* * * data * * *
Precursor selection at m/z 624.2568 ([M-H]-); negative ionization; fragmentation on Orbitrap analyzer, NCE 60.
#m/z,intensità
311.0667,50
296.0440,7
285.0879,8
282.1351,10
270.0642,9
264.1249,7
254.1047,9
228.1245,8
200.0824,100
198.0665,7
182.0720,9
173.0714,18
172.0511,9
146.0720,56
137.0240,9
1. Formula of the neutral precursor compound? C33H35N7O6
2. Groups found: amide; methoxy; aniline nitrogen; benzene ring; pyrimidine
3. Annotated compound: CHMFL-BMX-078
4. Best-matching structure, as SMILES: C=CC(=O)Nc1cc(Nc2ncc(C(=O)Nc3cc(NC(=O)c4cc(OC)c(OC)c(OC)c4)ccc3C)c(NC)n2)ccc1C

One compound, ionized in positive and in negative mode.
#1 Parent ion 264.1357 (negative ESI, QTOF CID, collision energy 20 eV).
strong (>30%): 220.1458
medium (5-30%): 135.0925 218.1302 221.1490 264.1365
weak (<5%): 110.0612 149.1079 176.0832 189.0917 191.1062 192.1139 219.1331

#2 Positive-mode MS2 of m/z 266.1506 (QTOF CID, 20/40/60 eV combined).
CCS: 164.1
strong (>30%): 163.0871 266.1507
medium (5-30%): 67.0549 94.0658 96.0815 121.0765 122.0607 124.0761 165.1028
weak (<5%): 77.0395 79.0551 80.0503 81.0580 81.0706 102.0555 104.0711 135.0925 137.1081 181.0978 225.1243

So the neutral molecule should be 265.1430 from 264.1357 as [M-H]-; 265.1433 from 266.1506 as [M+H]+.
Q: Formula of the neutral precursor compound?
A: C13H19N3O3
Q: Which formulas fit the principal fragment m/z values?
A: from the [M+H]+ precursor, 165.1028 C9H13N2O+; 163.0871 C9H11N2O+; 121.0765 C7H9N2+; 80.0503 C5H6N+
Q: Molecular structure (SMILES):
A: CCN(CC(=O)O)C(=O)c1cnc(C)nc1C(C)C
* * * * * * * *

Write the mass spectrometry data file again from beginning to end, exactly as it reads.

Precursor selection at m/z 624.2568 ([M-H]-); negative ionization; fragmentation on Orbitrap analyzer, NCE 60.
#m/z,intensità
311.0667,50
296.0440,7
285.0879,8
282.1351,10
270.0642,9
264.1249,7
254.1047,9
228.1245,8
200.0824,100
198.0665,7
182.0720,9
173.0714,18
172.0511,9
146.0720,56
137.0240,9
1. Formula of the neutral precursor compound? C33H35N7O6
2. Groups found: amide; methoxy; aniline nitrogen; benzene ring; pyrimidine
3. Annotated compound: CHMFL-BMX-078
4. Best-matching structure, as SMILES: C=CC(=O)Nc1cc(Nc2ncc(C(=O)Nc3cc(NC(=O)c4cc(OC)c(OC)c(OC)c4)ccc3C)c(NC)n2)ccc1C

One compound, ionized in positive and in negative mode.
#1 Parent ion 264.1357 (negative ESI, QTOF CID, collision energy 20 eV).
strong (>30%): 220.1458
medium (5-30%): 135.0925 218.1302 221.1490 264.1365
weak (<5%): 110.0612 149.1079 176.0832 189.0917 191.1062 192.1139 219.1331

#2 Positive-mode MS2 of m/z 266.1506 (QTOF CID, 20/40/60 eV combined).
CCS: 164.1
strong (>30%): 163.0871 266.1507
medium (5-30%): 67.0549 94.0658 96.0815 121.0765 122.0607 124.0761 165.1028
weak (<5%): 77.0395 79.0551 80.0503 81.0580 81.0706 102.0555 104.0711 135.0925 137.1081 181.0978 225.1243

So the neutral molecule should be 265.1430 from 264.1357 as [M-H]-; 265.1433 from 266.1506 as [M+H]+.
Q: Formula of the neutral precursor compound?
A: C13H19N3O3
Q: Which formulas fit the principal fragment m/z values?
A: from the [M+H]+ precursor, 165.1028 C9H13N2O+; 163.0871 C9H11N2O+; 121.0765 C7H9N2+; 80.0503 C5H6N+
Q: Molecular structure (SMILES):
A: CCN(CC(=O)O)C(=O)c1cnc(C)nc1C(C)C